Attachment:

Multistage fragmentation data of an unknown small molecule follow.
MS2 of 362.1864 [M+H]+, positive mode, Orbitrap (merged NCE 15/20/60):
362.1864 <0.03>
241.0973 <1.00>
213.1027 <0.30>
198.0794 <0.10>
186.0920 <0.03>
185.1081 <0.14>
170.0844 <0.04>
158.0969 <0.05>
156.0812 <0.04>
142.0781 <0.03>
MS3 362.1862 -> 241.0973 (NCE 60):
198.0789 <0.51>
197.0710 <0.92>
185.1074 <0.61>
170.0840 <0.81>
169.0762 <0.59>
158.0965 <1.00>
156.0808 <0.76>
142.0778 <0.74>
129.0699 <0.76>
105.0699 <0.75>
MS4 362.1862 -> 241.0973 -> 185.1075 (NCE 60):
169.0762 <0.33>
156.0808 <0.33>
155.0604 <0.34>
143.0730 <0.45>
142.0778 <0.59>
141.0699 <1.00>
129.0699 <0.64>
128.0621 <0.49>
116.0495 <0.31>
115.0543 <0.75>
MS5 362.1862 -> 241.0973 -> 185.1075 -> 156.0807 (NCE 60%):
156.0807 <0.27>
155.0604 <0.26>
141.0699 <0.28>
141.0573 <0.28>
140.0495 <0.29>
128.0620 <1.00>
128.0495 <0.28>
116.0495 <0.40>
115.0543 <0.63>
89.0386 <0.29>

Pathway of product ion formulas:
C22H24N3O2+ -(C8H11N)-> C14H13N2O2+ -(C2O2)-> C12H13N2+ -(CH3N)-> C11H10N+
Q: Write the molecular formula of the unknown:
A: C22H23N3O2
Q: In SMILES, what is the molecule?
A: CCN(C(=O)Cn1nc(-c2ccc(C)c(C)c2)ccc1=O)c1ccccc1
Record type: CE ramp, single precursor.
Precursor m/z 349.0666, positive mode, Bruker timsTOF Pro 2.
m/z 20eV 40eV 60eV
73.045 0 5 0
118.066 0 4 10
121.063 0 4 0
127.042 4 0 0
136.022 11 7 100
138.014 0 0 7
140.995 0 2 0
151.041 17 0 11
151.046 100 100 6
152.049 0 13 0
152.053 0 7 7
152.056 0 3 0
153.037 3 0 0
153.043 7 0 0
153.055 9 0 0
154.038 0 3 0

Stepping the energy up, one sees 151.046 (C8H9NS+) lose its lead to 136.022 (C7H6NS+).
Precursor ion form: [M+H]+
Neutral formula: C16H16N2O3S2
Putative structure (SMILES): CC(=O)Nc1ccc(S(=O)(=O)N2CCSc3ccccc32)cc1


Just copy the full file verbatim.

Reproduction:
Multistage fragmentation data of an unknown small molecule follow.
MS2 of 362.1864 [M+H]+, positive mode, Orbitrap (merged NCE 15/20/60):
362.1864 <0.03>
241.0973 <1.00>
213.1027 <0.30>
198.0794 <0.10>
186.0920 <0.03>
185.1081 <0.14>
170.0844 <0.04>
158.0969 <0.05>
156.0812 <0.04>
142.0781 <0.03>
MS3 362.1862 -> 241.0973 (NCE 60):
198.0789 <0.51>
197.0710 <0.92>
185.1074 <0.61>
170.0840 <0.81>
169.0762 <0.59>
158.0965 <1.00>
156.0808 <0.76>
142.0778 <0.74>
129.0699 <0.76>
105.0699 <0.75>
MS4 362.1862 -> 241.0973 -> 185.1075 (NCE 60):
169.0762 <0.33>
156.0808 <0.33>
155.0604 <0.34>
143.0730 <0.45>
142.0778 <0.59>
141.0699 <1.00>
129.0699 <0.64>
128.0621 <0.49>
116.0495 <0.31>
115.0543 <0.75>
MS5 362.1862 -> 241.0973 -> 185.1075 -> 156.0807 (NCE 60%):
156.0807 <0.27>
155.0604 <0.26>
141.0699 <0.28>
141.0573 <0.28>
140.0495 <0.29>
128.0620 <1.00>
128.0495 <0.28>
116.0495 <0.40>
115.0543 <0.63>
89.0386 <0.29>

Pathway of product ion formulas:
C22H24N3O2+ -(C8H11N)-> C14H13N2O2+ -(C2O2)-> C12H13N2+ -(CH3N)-> C11H10N+
Q: Write the molecular formula of the unknown:
A: C22H23N3O2
Q: In SMILES, what is the molecule?
A: CCN(C(=O)Cn1nc(-c2ccc(C)c(C)c2)ccc1=O)c1ccccc1
Record type: CE ramp, single precursor.
Precursor m/z 349.0666, positive mode, Bruker timsTOF Pro 2.
m/z 20eV 40eV 60eV
73.045 0 5 0
118.066 0 4 10
121.063 0 4 0
127.042 4 0 0
136.022 11 7 100
138.014 0 0 7
140.995 0 2 0
151.041 17 0 11
151.046 100 100 6
152.049 0 13 0
152.053 0 7 7
152.056 0 3 0
153.037 3 0 0
153.043 7 0 0
153.055 9 0 0
154.038 0 3 0

Stepping the energy up, one sees 151.046 (C8H9NS+) lose its lead to 136.022 (C7H6NS+).
Precursor ion form: [M+H]+
Neutral formula: C16H16N2O3S2
Putative structure (SMILES): CC(=O)Nc1ccc(S(=O)(=O)N2CCSc3ccccc32)cc1